planting details at the Reid garden

I went through my Reid garden photos again, looking for clear examples of the subtly layered plant communities that rose up around my feet as I followed the paths, scanning the garden like a hungry predator, looking down then quickly back up to trace the changing treeline, the alternating pools of light then shade, the understory of shrubs surrounded by blankets of ground-hugging sedums, bergenias, hardy begonias, grasses. Immersed in the garden, it feels as though the enfolding landscape continually builds up then releases great dramatic tension, holding charged breaths filled to bursting, then exhaling in a pool of sunlight, or a vista over fields and distant stands of trees. Heady stuff.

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Filling over two acres, plants are allowed to contribute the full breadth of their character and are seen in all their dimensions.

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The Lion’s Tail, Leonotis leonurus, was a dazzlingly exotic beast to American Conifer Society members on the tour. I heard languages from all over the world amongst our group excitedly conferring over the Lion’s Tail.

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Remember, this is a California garden in September, in a mediterranean climate (theoretically winter wet/summer dry) under water restrictions due to our cursed, ongoing drought.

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On the path alongside the serpentine wall.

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Their terraced landscape covers two and a half of the 140 rolling acres they bought outside Occidental in 1989. A few miles east of the Pacific Ocean and south of the Russian River, the garden overlooks farm fields, apple orchards, and fir forests.” — (“A Passionate Pursuit”)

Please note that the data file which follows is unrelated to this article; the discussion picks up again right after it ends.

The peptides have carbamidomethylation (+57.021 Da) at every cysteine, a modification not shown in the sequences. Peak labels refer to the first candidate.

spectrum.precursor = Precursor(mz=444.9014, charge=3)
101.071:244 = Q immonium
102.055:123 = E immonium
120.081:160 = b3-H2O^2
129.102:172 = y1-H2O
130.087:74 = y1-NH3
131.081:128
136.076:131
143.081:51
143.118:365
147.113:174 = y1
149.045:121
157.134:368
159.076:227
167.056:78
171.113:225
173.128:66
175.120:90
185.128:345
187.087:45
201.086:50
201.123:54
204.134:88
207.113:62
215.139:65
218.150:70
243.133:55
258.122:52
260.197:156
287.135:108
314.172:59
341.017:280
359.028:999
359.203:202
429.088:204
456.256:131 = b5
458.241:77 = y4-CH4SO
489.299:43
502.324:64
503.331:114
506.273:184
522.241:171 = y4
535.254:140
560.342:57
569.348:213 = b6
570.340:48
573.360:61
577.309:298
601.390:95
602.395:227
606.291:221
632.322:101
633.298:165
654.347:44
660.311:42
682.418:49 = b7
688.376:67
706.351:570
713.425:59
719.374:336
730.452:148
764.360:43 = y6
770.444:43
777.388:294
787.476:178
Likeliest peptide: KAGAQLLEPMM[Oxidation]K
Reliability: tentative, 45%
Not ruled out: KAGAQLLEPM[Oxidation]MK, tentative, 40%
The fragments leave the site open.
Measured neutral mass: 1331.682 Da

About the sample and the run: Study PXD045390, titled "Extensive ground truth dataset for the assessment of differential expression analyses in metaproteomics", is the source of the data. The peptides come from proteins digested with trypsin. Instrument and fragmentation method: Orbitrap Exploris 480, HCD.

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Now on the semi-parched lawn atop the wall.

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Leucadendron, Rosa mutabilis, and Salvia involucrata.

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Cussonia paniculata on the left, in the distance behind the veil of Stipa gigantea, white oleander on the right.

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Up against the house, tibouchina and abutilon.

There is a new book out, that I haven’t read yet, entitled “Planting in a Post-Wild World: Designing Plant Communities for Resilient Landscapes,” by Thomas Rainer and Claudia West, that describes this kind of “ecological landscape design.” If you have a nearby garden to study that follows these principles, consider yourself fortunate, because brilliant examples like the Reid garden in Northern California are not often seen. Gardens attached to nurseries, like nearby Western Hills in Occidental, are often good places to study this kind of planting, because detailed plant knowledge is the key.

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7 Responses to planting details at the Reid garden

  1. Alan @ It's Not Work, It's Gardening! says:

    “…detailed plant knowledge is the key…” — or many years of trial and error. 🙂

    So beautiful — I love this sort of garden.

  2. hb says:

    “Detailed plant knowledge is the key” Same quote as Alan attracted me–isn’t it always key, for success?

    Magnificent place. More and more, lawns (in California) look weirder and weirder to me.

  3. ks says:

    Oh to have the vast space to layer trees and shrubs like this. It’s a challenge collecting plants in a small space, but there are lessons to be learned from gardens like this, even though a translation into diminutive might be required.

  4. Alison says:

    Oh, I really wish I had the space to do the full court press of this kind of design in my back garden. I used some of the same plants, but I just don’t have the space to make this kind of visual impact. I also wish we had a garden like this nearby.

  5. Luisa says:

    I must get my hands on that book. Beautiful garden — I’ll echo the comment by ks above, and hope for/wonder about translations into diminutive.

  6. Denise says:

    @Alan, I really do too. The Portland garden Bella Madrona’s planting had a touch of this.
    @Hoov, you really have to know your trees’ eventual height and width and keep the loppers sharp. I sheepishly admit that wide lawn surrounded by flower borders looks very weird to me…
    @Kathy, lots of good planting to learn from, but I think smaller gardens make different demands on the house (Laundry shed?) and take different approaches.
    @Alison, one of the articles I’ve linked shows a photo of the impressive double deer fencing, and I imagine the raccoons get in freely. Be careful what you wish for!
    @Luisa, that book looks interesting and reminds me of Beth Chatto’s philosophy.

  7. Amy says:

    I followed your link and had a look at that book – beautiful pictures and designs (that don’t look like they’ve been designed). Might just need to get myself a copy.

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